The Ebola twilight of public institutions

CDC director Thomas Frieden said that health-care workers were not under active Ebola observation like the Dallas civilians who may have been exposed, but were instead “self monitoring” for symptoms. They were not supposed to travel on public transportation or commercial flights. Nor could he explain the new cases of transmission except as an unspecified “breach of protocol,” perhaps when they removed hazmat suits.

The new victim was not vomiting or bleeding in the air (how reassuring) and thus was unlikely contagious. Yet the CDC claims the Dallas Ebola burst—while still minor—is under control except when it isn’t. It would be easier to trust the official appeals for calm if officials did not keep supplying reasons to believe otherwise, or behaving as if it is absurd to fear a pathogen that liquefies internal organs.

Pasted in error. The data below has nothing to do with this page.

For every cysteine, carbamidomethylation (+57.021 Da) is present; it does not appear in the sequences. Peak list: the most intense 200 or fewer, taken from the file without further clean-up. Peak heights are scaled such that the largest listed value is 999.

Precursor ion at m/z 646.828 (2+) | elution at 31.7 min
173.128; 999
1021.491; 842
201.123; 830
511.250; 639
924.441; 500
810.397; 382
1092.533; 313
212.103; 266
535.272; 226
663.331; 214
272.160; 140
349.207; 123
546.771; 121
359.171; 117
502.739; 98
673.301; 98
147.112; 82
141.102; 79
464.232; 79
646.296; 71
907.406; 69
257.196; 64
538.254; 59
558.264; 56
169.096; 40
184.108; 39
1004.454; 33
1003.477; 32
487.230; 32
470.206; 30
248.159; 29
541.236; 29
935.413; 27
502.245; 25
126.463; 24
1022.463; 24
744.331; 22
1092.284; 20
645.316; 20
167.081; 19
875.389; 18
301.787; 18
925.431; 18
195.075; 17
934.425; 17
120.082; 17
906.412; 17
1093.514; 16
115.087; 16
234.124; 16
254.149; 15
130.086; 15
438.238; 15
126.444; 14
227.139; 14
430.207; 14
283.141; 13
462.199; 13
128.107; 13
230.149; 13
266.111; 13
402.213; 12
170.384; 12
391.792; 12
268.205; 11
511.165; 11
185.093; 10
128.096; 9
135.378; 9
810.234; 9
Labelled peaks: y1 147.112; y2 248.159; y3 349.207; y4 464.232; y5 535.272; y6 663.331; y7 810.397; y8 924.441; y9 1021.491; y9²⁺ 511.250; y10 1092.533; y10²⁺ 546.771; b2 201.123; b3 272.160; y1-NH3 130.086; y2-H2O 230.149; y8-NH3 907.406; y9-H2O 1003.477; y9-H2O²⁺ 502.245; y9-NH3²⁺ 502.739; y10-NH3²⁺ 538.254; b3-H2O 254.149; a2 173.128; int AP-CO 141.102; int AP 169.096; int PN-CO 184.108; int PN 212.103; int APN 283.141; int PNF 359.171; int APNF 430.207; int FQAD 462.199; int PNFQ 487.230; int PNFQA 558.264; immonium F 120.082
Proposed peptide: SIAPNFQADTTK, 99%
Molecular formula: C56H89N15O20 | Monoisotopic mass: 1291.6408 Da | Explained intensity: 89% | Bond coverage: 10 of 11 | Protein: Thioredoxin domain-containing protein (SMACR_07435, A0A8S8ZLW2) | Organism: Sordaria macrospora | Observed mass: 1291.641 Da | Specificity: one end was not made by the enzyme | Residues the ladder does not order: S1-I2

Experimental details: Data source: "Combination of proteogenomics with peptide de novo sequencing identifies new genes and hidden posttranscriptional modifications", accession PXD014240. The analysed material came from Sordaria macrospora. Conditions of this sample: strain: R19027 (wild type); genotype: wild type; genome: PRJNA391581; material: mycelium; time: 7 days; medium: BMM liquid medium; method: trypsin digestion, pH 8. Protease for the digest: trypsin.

An Ebola outbreak on the Eastern seaboard or some other densely populated region could well cost billions of dollars to contain and perhaps throw the economy into recession, akin to the 2009 SARS pandemic in China. The possibility is very remote, and Washington is marginally more accountable than Beijing. Then again, the CDC said domestic cases were improbable too.